Autumn means it's time for pumpkins--roasting pumpkin seeds, making pumpkin pies and pumpkin soup, and more. Pumpkins and many other types of winter squash are an excellent source of Vitamin A and a good source of iron, magnesium, and folic acid.
Pumpkin is a relative term. Botanically speaking, the word pumpkin (Cucurbita pepo) is used for both pumpkins and winter squash as both belong to the gourd or Cucurbitaceae family. However, there is a distinct difference between the two when it comes to culinary and cultural purposes. More than 100 varieties of pumpkins and winter squash are grown for their decorative value or use as Jack O'Lanterns at Halloween (what most of us refer to as pumpkins), the production of pumpkin seed oil, or for eating (what most of us call winter squash).
Archaeological evidence suggests cultivation of the wild squash occurred in 8000 BC and it is the oldest known cultivated species in Mesoamerica. However, the orange squash that is referred to as pumpkin (C. pepo var. pepo) is most likely native to North America and cultivated by the indigenous people living there. By the time the early settlers arrived in colonial America and discovered this new food (actually a fruit not a vegetable), Native Americans were already growing several varieties of pumpkins, squash, and gourds.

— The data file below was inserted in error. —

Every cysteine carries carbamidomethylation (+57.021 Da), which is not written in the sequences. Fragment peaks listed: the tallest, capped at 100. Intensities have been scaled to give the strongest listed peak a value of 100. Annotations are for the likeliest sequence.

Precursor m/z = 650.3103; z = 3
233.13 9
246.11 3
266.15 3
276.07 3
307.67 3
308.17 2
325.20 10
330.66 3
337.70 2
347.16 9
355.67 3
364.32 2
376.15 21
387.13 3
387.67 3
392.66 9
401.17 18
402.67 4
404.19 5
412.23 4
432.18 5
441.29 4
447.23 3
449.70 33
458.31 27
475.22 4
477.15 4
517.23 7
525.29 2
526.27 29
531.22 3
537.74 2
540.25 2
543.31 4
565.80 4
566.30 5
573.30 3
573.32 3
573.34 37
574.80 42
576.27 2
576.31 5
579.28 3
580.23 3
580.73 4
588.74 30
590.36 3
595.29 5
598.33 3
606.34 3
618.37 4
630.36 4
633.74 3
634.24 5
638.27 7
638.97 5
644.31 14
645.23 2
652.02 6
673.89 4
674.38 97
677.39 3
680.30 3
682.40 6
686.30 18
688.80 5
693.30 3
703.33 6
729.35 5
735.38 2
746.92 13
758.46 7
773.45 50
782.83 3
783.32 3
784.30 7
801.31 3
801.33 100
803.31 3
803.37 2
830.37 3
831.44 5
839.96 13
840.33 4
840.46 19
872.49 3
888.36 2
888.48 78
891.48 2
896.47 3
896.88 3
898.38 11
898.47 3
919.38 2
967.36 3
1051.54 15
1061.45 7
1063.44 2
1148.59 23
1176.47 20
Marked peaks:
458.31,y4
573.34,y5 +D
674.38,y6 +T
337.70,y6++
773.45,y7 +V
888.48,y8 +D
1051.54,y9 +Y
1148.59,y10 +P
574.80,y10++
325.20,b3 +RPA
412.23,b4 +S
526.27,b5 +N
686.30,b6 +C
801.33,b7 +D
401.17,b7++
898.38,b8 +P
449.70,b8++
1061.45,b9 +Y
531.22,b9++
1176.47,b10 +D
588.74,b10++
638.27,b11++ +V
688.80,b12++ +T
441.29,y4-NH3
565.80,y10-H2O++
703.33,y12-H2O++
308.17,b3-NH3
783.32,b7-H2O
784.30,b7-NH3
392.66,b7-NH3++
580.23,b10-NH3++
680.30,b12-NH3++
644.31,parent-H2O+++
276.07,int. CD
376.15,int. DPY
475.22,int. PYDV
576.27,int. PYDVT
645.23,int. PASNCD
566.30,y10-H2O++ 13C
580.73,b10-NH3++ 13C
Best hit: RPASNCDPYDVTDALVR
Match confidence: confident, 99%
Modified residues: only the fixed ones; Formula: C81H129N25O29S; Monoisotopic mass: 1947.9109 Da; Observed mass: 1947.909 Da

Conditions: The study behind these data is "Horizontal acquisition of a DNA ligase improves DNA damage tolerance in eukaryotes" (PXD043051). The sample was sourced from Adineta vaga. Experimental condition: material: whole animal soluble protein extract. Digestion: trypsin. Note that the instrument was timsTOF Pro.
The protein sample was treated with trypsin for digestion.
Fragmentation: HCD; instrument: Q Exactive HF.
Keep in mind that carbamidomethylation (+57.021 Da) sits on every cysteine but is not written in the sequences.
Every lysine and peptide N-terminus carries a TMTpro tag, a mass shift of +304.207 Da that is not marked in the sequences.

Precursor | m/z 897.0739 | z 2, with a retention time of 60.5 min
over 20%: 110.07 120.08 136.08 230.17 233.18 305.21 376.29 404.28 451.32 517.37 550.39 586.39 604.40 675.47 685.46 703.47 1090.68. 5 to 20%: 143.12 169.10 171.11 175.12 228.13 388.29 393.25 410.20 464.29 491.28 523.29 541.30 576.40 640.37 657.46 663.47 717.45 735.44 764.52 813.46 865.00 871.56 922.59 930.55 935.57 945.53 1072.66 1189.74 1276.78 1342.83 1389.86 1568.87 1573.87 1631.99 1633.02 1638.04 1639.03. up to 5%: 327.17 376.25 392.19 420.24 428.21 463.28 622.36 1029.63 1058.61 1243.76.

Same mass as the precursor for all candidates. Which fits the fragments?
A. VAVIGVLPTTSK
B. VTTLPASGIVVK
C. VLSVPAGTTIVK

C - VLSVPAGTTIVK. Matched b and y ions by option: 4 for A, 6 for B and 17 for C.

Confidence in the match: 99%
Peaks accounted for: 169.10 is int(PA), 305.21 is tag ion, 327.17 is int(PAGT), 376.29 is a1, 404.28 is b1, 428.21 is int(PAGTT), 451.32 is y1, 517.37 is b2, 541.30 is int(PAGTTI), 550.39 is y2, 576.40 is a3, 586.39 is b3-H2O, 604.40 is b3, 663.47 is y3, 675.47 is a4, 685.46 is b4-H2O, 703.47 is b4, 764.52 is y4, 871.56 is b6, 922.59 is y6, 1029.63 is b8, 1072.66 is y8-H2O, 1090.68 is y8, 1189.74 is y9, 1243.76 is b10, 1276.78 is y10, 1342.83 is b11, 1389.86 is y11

Commercial pumpkin filling is usually made with winter squash and not pumpkin; however if you are baking a pumpkin pie or cake from scratch, be sure to use the orange pumpkin. The slightly drier flesh will make a better pie or cake than the more moist flesh of the winter squash. For mashing, baking, soups, stews, and gratins, use a winter squash such as butternut or acorn. Squash pairs well with butter, cream, sage, garlic, salty cheeses, and toasted nuts.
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